Founded By An Eye Doctor & Former IIH Patient

Dr. Diana Driscoll, an optometrist and Clinical Director of POTS Care®, was an IIH patient, as were her children. 

Dr. Diana Driscoll created Genetic Disease Investigators to perform diagnostic treatment studies on IIH patients. One goal was to avoid invasive lumbar punctures and myelograms that could cause secondary spinal leaks later. Cutting-edge diagnostic methodology was instead used to evaluate patients in the safest way possible.

Non-Invasive IHH Testing

Eye doctors have specialized equipment that can help with the non-invasive testing for IIH. The fluid that cushions the brain and allows it to float is also found around the optic nerve. This unique anatomy of the eye allows for an evaluation that is not possible with any other part of the body. The eye can be the window to abnormal intracranial pressure, but traditional views of the optic nerve to look for swelling (papilledema) are usually insufficient.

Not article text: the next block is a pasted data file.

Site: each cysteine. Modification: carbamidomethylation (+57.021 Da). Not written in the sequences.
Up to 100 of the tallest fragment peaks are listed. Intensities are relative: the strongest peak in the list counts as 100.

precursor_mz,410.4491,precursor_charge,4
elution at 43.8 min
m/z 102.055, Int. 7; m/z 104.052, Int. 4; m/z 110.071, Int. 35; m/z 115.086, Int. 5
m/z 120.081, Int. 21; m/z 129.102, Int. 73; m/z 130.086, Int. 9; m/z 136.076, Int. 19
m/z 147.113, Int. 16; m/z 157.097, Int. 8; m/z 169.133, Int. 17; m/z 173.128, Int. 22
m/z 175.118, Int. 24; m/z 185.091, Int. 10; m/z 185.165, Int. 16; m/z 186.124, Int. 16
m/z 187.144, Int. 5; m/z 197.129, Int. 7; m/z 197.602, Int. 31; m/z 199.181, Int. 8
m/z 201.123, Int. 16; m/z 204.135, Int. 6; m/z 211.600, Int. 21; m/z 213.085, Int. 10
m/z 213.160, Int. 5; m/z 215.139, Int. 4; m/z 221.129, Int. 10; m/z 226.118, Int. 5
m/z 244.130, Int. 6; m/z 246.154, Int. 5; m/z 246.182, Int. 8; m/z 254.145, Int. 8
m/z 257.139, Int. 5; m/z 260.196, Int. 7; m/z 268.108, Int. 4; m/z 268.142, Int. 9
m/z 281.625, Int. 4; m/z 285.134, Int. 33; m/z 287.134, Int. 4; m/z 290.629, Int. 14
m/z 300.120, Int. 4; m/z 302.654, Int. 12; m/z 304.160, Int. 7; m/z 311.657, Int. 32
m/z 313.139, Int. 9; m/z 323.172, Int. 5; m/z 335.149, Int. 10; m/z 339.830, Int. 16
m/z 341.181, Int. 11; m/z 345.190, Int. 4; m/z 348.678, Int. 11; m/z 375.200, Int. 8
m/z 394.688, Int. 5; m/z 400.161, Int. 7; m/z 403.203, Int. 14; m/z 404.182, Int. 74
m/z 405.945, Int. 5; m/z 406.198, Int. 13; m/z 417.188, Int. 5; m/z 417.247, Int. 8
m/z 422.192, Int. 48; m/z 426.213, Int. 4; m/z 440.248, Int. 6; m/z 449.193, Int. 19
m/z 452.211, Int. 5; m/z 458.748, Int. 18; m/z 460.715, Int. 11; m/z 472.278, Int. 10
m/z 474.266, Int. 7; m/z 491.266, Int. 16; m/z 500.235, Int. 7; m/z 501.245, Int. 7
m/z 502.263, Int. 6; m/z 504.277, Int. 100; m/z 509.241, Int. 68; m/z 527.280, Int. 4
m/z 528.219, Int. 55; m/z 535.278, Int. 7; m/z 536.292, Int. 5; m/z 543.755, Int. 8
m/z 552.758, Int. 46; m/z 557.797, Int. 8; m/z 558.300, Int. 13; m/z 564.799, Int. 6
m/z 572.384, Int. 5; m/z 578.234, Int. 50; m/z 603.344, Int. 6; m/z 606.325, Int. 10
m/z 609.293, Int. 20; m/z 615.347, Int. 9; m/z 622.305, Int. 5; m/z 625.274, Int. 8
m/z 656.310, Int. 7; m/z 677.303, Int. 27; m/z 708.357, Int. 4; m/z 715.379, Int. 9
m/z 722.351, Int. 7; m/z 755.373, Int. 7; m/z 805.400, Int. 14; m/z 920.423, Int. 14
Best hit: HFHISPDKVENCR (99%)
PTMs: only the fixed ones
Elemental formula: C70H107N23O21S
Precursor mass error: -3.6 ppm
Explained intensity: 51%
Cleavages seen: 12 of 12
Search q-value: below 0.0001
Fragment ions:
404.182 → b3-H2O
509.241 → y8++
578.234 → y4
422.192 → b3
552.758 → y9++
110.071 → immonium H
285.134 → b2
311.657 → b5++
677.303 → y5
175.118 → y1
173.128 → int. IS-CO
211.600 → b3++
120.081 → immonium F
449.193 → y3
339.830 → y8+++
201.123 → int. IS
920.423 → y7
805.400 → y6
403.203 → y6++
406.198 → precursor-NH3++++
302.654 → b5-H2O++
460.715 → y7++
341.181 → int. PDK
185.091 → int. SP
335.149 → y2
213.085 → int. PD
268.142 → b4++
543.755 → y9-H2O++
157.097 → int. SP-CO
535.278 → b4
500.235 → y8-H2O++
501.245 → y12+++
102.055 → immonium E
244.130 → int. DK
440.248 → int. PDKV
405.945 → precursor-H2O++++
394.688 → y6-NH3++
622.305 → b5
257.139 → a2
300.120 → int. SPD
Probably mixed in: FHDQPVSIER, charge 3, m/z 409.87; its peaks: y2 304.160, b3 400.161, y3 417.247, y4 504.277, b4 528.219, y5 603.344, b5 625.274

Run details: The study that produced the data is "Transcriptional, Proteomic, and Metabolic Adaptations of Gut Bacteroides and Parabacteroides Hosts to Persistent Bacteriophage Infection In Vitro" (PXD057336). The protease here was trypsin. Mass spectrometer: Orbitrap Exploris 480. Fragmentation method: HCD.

Personalized Treatment & Support

Dr. Diana Driscoll and her team have helped thousands of patients with this potentially disabling condition.No other clinic digs as deeply for answers to evaluate IIH as the team at POTS Care®. Personal experience with the suffering and lack of validation for this condition makes this approach a deeply personal one. Call us for a compassionate and thorough evaluation for IIH.

The POTS Care® Difference

“At POTS Care®, we are experts in Idiopathic Intracranial Hypertension (IIH). IIH can be difficult to detect without swelling of the optic nerve head (papilledema), so careful evaluations of brain MRI’s, signs and symptoms, and some unique ocular testing is necessary. We can get the answers you need with the least amount of invasive testing possible.”

— Dr. Diana Driscoll

What Does It Feel Like To Have High Intracranial Pressure?

Some patients are diagnosed with chronic migraines. Because both migraine headaches and headaches due to high intracranial pressure (IIH) can both occur with nausea, the diagnosis can be missed.

Persistent Headaches & Neck Pain

Some patients can be so severely affected they have daily headaches for years, with little or no relief from medication. 

Patients may also experience persistent neck pain and stiffness, and may have been told they need neck fusions or injections – yet they continue to suffer, or worsen over time.

Spinal Leaks, & Misdiagnosis